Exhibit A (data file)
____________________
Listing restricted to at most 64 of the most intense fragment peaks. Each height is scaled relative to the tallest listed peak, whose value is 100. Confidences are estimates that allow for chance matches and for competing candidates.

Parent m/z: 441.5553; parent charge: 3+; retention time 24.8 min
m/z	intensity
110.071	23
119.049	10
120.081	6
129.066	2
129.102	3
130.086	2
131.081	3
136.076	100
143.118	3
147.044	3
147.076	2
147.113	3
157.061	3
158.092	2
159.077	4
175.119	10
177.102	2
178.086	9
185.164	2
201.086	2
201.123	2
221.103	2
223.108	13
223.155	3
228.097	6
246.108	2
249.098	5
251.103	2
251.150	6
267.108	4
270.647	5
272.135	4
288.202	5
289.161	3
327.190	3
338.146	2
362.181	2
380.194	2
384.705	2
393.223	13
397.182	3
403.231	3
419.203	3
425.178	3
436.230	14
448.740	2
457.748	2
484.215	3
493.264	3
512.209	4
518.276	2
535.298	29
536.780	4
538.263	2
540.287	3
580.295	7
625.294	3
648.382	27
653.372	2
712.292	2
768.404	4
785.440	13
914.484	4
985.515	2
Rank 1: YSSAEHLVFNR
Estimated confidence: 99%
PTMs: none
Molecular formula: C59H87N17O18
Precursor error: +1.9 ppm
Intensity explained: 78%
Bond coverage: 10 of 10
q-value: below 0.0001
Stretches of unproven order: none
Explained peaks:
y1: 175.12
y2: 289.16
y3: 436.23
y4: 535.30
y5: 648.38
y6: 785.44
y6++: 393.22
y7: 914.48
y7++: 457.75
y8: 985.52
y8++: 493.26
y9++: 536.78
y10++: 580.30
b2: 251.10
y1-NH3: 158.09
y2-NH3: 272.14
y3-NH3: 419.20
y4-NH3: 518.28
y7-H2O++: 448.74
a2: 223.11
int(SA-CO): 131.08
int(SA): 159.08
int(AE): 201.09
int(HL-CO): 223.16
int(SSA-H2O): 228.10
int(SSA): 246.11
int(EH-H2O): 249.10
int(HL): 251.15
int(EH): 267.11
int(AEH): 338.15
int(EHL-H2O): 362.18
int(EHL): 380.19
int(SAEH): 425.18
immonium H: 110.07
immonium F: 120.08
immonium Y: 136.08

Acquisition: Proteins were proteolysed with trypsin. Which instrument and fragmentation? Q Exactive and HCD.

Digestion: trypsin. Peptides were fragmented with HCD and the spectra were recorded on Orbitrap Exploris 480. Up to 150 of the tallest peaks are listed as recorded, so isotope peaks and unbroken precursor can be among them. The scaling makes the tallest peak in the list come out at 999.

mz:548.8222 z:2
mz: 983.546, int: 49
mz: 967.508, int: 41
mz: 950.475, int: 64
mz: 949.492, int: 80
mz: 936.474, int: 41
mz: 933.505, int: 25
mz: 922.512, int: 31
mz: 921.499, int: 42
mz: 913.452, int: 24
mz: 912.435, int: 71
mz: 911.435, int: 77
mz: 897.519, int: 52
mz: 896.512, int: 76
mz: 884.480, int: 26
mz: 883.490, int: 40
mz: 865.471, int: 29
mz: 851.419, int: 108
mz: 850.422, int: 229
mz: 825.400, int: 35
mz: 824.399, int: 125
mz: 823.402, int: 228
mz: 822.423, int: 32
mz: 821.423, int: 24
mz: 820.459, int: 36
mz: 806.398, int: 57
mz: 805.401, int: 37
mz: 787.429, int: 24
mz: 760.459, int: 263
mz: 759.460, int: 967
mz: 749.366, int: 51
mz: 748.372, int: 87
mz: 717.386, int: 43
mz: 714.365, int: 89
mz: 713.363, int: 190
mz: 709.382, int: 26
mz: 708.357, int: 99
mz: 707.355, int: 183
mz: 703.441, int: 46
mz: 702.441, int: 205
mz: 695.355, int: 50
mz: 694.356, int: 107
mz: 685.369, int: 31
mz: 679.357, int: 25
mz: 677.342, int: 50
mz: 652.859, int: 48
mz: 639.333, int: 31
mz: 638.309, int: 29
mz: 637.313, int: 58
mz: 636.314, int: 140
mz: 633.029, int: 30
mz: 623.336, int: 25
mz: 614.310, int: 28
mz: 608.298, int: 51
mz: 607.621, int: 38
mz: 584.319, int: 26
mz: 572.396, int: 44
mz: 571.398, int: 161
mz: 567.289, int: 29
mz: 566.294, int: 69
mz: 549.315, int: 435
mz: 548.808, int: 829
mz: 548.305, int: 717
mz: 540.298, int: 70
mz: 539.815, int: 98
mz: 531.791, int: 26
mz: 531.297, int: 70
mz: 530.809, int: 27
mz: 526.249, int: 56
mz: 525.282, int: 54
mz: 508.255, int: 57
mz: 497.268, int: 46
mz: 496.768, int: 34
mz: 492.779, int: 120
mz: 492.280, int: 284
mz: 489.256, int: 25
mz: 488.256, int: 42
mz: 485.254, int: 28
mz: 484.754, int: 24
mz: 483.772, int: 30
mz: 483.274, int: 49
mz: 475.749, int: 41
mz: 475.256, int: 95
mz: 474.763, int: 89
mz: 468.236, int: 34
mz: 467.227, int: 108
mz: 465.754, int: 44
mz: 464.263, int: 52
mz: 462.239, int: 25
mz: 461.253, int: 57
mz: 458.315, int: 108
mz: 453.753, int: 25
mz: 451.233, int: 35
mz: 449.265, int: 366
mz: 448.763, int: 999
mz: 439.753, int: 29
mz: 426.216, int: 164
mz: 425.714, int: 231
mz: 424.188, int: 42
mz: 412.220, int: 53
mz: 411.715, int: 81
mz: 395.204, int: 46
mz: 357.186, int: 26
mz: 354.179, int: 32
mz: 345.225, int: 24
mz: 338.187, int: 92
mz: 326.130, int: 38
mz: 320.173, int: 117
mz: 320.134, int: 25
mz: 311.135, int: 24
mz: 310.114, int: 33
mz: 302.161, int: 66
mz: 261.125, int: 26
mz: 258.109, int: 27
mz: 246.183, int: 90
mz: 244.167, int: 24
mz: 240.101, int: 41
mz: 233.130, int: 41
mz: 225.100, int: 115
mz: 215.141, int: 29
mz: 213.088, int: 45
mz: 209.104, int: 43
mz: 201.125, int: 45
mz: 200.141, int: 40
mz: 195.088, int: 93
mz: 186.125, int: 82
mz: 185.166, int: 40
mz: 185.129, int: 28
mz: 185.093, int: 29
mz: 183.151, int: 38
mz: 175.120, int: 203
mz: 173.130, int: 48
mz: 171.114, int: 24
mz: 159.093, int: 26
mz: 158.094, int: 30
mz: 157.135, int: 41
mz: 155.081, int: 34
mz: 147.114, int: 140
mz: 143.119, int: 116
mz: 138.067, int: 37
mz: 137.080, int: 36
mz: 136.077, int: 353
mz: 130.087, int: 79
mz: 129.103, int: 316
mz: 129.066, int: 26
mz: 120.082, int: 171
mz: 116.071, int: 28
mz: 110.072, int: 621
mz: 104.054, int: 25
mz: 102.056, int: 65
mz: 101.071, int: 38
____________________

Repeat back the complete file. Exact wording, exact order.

Listing restricted to at most 64 of the most intense fragment peaks. Each height is scaled relative to the tallest listed peak, whose value is 100. Confidences are estimates that allow for chance matches and for competing candidates.

Parent m/z: 441.5553; parent charge: 3+; retention time 24.8 min
m/z	intensity
110.071	23
119.049	10
120.081	6
129.066	2
129.102	3
130.086	2
131.081	3
136.076	100
143.118	3
147.044	3
147.076	2
147.113	3
157.061	3
158.092	2
159.077	4
175.119	10
177.102	2
178.086	9
185.164	2
201.086	2
201.123	2
221.103	2
223.108	13
223.155	3
228.097	6
246.108	2
249.098	5
251.103	2
251.150	6
267.108	4
270.647	5
272.135	4
288.202	5
289.161	3
327.190	3
338.146	2
362.181	2
380.194	2
384.705	2
393.223	13
397.182	3
403.231	3
419.203	3
425.178	3
436.230	14
448.740	2
457.748	2
484.215	3
493.264	3
512.209	4
518.276	2
535.298	29
536.780	4
538.263	2
540.287	3
580.295	7
625.294	3
648.382	27
653.372	2
712.292	2
768.404	4
785.440	13
914.484	4
985.515	2
Rank 1: YSSAEHLVFNR
Estimated confidence: 99%
PTMs: none
Molecular formula: C59H87N17O18
Precursor error: +1.9 ppm
Intensity explained: 78%
Bond coverage: 10 of 10
q-value: below 0.0001
Stretches of unproven order: none
Explained peaks:
y1: 175.12
y2: 289.16
y3: 436.23
y4: 535.30
y5: 648.38
y6: 785.44
y6++: 393.22
y7: 914.48
y7++: 457.75
y8: 985.52
y8++: 493.26
y9++: 536.78
y10++: 580.30
b2: 251.10
y1-NH3: 158.09
y2-NH3: 272.14
y3-NH3: 419.20
y4-NH3: 518.28
y7-H2O++: 448.74
a2: 223.11
int(SA-CO): 131.08
int(SA): 159.08
int(AE): 201.09
int(HL-CO): 223.16
int(SSA-H2O): 228.10
int(SSA): 246.11
int(EH-H2O): 249.10
int(HL): 251.15
int(EH): 267.11
int(AEH): 338.15
int(EHL-H2O): 362.18
int(EHL): 380.19
int(SAEH): 425.18
immonium H: 110.07
immonium F: 120.08
immonium Y: 136.08

Acquisition: Proteins were proteolysed with trypsin. Which instrument and fragmentation? Q Exactive and HCD.

Digestion: trypsin. Peptides were fragmented with HCD and the spectra were recorded on Orbitrap Exploris 480. Up to 150 of the tallest peaks are listed as recorded, so isotope peaks and unbroken precursor can be among them. The scaling makes the tallest peak in the list come out at 999.

mz:548.8222 z:2
mz: 983.546, int: 49
mz: 967.508, int: 41
mz: 950.475, int: 64
mz: 949.492, int: 80
mz: 936.474, int: 41
mz: 933.505, int: 25
mz: 922.512, int: 31
mz: 921.499, int: 42
mz: 913.452, int: 24
mz: 912.435, int: 71
mz: 911.435, int: 77
mz: 897.519, int: 52
mz: 896.512, int: 76
mz: 884.480, int: 26
mz: 883.490, int: 40
mz: 865.471, int: 29
mz: 851.419, int: 108
mz: 850.422, int: 229
mz: 825.400, int: 35
mz: 824.399, int: 125
mz: 823.402, int: 228
mz: 822.423, int: 32
mz: 821.423, int: 24
mz: 820.459, int: 36
mz: 806.398, int: 57
mz: 805.401, int: 37
mz: 787.429, int: 24
mz: 760.459, int: 263
mz: 759.460, int: 967
mz: 749.366, int: 51
mz: 748.372, int: 87
mz: 717.386, int: 43
mz: 714.365, int: 89
mz: 713.363, int: 190
mz: 709.382, int: 26
mz: 708.357, int: 99
mz: 707.355, int: 183
mz: 703.441, int: 46
mz: 702.441, int: 205
mz: 695.355, int: 50
mz: 694.356, int: 107
mz: 685.369, int: 31
mz: 679.357, int: 25
mz: 677.342, int: 50
mz: 652.859, int: 48
mz: 639.333, int: 31
mz: 638.309, int: 29
mz: 637.313, int: 58
mz: 636.314, int: 140
mz: 633.029, int: 30
mz: 623.336, int: 25
mz: 614.310, int: 28
mz: 608.298, int: 51
mz: 607.621, int: 38
mz: 584.319, int: 26
mz: 572.396, int: 44
mz: 571.398, int: 161
mz: 567.289, int: 29
mz: 566.294, int: 69
mz: 549.315, int: 435
mz: 548.808, int: 829
mz: 548.305, int: 717
mz: 540.298, int: 70
mz: 539.815, int: 98
mz: 531.791, int: 26
mz: 531.297, int: 70
mz: 530.809, int: 27
mz: 526.249, int: 56
mz: 525.282, int: 54
mz: 508.255, int: 57
mz: 497.268, int: 46
mz: 496.768, int: 34
mz: 492.779, int: 120
mz: 492.280, int: 284
mz: 489.256, int: 25
mz: 488.256, int: 42
mz: 485.254, int: 28
mz: 484.754, int: 24
mz: 483.772, int: 30
mz: 483.274, int: 49
mz: 475.749, int: 41
mz: 475.256, int: 95
mz: 474.763, int: 89
mz: 468.236, int: 34
mz: 467.227, int: 108
mz: 465.754, int: 44
mz: 464.263, int: 52
mz: 462.239, int: 25
mz: 461.253, int: 57
mz: 458.315, int: 108
mz: 453.753, int: 25
mz: 451.233, int: 35
mz: 449.265, int: 366
mz: 448.763, int: 999
mz: 439.753, int: 29
mz: 426.216, int: 164
mz: 425.714, int: 231
mz: 424.188, int: 42
mz: 412.220, int: 53
mz: 411.715, int: 81
mz: 395.204, int: 46
mz: 357.186, int: 26
mz: 354.179, int: 32
mz: 345.225, int: 24
mz: 338.187, int: 92
mz: 326.130, int: 38
mz: 320.173, int: 117
mz: 320.134, int: 25
mz: 311.135, int: 24
mz: 310.114, int: 33
mz: 302.161, int: 66
mz: 261.125, int: 26
mz: 258.109, int: 27
mz: 246.183, int: 90
mz: 244.167, int: 24
mz: 240.101, int: 41
mz: 233.130, int: 41
mz: 225.100, int: 115
mz: 215.141, int: 29
mz: 213.088, int: 45
mz: 209.104, int: 43
mz: 201.125, int: 45
mz: 200.141, int: 40
mz: 195.088, int: 93
mz: 186.125, int: 82
mz: 185.166, int: 40
mz: 185.129, int: 28
mz: 185.093, int: 29
mz: 183.151, int: 38
mz: 175.120, int: 203
mz: 173.130, int: 48
mz: 171.114, int: 24
mz: 159.093, int: 26
mz: 158.094, int: 30
mz: 157.135, int: 41
mz: 155.081, int: 34
mz: 147.114, int: 140
mz: 143.119, int: 116
mz: 138.067, int: 37
mz: 137.080, int: 36
mz: 136.077, int: 353
mz: 130.087, int: 79
mz: 129.103, int: 316
mz: 129.066, int: 26
mz: 120.082, int: 171
mz: 116.071, int: 28
mz: 110.072, int: 621
mz: 104.054, int: 25
mz: 102.056, int: 65
mz: 101.071, int: 38